NEW ULM -The First Minnesota River Congress was held Thursday in Turner Hall. Its main goal was to discuss the fledgling citizen-led, basin-wide organization and how it should be managed.
This new organization comes as the result of the disbanding of the Minnesota River Board in April. The Minnesota River Board originally included 37 counties but eventually dwindled down to a few counties.
Event organizer Scott Sparlin said that while the Board lasted for 20 years, it ultimately lost momentum because the government officials on it focused on too many other issues.
The Minnesota River Congress will be a non-governmental, citizen-run organization. The hope is that people with close ties to the river will maintain a stronger focus. "We need something that we are going to do," said Scott Sparlin. "Not something that is top down from the government, but something from the grassroots up."
Conference participants broke into small discussion groups. The groups were split on whether a single entity could be structured to manage the entire Minnesota River Valley, which is covers about one-fourth of the state. Other groups believed it could be managed if properly structured. There was a consensus that the Minnesota River had shown significant improvement over the years.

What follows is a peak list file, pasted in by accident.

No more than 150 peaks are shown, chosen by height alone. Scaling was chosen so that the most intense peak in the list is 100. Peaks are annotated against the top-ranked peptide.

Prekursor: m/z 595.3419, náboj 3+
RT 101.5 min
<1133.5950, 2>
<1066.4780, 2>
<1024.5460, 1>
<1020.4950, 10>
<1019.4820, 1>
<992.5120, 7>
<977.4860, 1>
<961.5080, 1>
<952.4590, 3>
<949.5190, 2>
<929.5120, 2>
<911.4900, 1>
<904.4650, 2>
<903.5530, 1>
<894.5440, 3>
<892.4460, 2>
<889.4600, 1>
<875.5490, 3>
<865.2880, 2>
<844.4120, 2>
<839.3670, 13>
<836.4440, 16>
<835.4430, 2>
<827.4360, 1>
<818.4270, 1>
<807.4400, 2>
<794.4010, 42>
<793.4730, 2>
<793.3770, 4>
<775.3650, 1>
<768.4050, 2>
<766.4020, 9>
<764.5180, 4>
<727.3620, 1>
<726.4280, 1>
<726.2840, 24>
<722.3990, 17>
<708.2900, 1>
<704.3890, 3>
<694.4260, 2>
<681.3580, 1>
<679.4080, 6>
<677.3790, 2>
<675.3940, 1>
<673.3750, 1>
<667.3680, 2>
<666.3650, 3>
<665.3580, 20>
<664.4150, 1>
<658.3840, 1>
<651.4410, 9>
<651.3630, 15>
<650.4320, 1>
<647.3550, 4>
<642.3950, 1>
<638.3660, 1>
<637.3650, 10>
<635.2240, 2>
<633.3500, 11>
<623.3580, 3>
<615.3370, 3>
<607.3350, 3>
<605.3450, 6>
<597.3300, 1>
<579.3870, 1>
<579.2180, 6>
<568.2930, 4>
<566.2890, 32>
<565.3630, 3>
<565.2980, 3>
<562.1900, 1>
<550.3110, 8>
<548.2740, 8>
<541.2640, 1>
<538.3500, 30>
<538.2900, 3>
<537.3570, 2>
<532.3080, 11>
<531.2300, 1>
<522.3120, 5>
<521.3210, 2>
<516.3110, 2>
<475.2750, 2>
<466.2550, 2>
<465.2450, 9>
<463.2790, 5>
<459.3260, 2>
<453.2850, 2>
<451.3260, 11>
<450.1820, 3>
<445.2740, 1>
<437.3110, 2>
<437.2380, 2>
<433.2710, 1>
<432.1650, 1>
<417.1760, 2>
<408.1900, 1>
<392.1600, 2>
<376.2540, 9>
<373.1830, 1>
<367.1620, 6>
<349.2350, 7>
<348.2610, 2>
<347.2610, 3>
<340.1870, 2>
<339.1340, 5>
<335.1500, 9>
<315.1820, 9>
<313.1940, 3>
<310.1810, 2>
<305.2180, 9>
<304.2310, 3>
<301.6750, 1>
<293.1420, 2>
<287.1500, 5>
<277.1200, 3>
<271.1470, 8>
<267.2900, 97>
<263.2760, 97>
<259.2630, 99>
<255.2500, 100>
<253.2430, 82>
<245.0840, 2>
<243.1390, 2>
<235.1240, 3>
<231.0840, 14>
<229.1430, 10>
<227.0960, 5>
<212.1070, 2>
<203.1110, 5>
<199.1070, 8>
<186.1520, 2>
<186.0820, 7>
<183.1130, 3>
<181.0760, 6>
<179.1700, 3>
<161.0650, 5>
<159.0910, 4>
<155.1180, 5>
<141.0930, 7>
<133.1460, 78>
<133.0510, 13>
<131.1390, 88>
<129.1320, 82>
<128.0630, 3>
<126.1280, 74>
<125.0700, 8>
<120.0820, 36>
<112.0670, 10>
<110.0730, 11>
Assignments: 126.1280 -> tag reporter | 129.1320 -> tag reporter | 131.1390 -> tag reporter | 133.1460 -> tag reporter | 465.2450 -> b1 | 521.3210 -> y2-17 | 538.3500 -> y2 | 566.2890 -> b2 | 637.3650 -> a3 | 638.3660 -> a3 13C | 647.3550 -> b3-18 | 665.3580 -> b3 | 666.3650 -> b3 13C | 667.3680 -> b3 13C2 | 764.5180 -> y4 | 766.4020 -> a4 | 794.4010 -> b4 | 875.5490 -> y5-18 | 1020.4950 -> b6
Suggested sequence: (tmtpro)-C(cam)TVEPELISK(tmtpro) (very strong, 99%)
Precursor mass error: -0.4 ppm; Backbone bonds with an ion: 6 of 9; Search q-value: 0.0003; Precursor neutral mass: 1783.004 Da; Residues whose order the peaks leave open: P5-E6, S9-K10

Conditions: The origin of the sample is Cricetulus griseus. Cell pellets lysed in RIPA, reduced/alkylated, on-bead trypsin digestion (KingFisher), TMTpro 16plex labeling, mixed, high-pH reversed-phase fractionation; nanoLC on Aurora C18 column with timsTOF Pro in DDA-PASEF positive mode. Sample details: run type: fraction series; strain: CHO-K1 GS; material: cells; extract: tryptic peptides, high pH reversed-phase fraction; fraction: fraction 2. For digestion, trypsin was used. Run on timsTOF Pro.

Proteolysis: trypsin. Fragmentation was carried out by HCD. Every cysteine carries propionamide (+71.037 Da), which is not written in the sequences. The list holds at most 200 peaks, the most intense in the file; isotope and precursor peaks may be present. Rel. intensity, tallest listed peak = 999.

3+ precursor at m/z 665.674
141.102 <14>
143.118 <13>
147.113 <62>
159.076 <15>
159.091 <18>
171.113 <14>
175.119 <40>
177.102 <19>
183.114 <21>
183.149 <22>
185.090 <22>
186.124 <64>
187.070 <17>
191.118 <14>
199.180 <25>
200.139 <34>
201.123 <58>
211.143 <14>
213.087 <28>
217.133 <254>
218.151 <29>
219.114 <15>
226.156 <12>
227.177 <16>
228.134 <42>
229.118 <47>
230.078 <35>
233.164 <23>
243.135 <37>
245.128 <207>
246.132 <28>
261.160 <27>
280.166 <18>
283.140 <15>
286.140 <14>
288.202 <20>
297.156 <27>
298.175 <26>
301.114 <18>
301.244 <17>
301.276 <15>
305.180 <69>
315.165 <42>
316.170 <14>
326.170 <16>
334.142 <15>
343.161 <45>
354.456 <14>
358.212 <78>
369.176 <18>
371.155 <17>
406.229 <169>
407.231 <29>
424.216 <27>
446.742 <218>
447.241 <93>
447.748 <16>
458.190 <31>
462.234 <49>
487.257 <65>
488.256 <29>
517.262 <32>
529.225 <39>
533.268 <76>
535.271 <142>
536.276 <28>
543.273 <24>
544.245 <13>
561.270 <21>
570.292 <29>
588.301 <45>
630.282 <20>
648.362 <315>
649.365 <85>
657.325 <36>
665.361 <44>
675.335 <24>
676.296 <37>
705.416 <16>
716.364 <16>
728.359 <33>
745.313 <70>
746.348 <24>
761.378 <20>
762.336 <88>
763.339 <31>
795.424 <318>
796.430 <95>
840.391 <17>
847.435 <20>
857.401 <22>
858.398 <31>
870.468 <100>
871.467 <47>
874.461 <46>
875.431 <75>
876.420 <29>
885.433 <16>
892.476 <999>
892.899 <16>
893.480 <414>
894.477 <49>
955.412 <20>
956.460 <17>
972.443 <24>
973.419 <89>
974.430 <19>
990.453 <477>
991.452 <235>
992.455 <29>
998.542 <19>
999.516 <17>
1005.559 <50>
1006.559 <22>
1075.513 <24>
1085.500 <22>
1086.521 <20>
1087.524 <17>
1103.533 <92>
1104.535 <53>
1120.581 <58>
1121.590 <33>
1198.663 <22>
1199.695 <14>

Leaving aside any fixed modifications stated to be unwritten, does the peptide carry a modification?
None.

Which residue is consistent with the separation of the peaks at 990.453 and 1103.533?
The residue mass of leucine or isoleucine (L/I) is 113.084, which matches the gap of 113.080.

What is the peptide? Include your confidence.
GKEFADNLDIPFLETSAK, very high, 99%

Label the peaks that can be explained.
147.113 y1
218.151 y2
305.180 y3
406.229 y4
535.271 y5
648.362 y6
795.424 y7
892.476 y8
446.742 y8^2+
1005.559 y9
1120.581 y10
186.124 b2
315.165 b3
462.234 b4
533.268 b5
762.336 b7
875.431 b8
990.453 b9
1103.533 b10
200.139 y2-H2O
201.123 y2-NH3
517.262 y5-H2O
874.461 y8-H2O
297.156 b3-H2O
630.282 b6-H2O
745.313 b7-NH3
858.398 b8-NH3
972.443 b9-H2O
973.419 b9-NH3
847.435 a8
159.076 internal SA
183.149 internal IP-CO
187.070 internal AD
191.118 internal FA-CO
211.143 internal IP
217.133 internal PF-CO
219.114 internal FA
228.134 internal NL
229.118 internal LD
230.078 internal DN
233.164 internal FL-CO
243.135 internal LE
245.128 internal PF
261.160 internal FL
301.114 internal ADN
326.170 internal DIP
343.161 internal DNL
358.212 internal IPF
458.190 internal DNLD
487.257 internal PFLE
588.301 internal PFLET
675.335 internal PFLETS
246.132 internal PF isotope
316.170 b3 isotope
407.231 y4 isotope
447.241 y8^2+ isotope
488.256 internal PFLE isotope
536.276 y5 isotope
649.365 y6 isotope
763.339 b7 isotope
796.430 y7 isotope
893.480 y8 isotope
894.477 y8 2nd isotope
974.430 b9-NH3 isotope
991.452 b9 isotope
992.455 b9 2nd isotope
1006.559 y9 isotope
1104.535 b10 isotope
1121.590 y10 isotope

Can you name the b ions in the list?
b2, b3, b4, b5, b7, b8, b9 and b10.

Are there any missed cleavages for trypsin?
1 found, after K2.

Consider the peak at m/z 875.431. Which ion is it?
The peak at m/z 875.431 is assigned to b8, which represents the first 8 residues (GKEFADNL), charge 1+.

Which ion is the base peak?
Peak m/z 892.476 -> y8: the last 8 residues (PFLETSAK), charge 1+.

The small group discussions were facilitated by Natalie Warren of Wild River Academy, a non-profit organization dedicated to engaging communities in watershed education and outdoor recreation.
In the summer the Academy organizes groups of young adults to canoe a major river in the U.S. The congress coincided with a the Wild River Academy's five-day expedition on the Minnesota River. The group camped in Riverside Park on Wednesday night despite the raging thunderstorm.
One of Warren's goals is to destigmatize the river, which many have associated with pollution. However, Warren and others at the conference acknowledged the river has significantly improved over the last decades. The improvement is largely due to citizen involvement.
The conference will kick start a series of five regional meetings in the next few months. The meetings are intended to enhance and refine ideas brought up during small group discussions. At this time no official schedule has been established, but the regional meetings will likely take place in the end of August and September. A second meeting will be held at Turner Hall in late October that will include all the regions.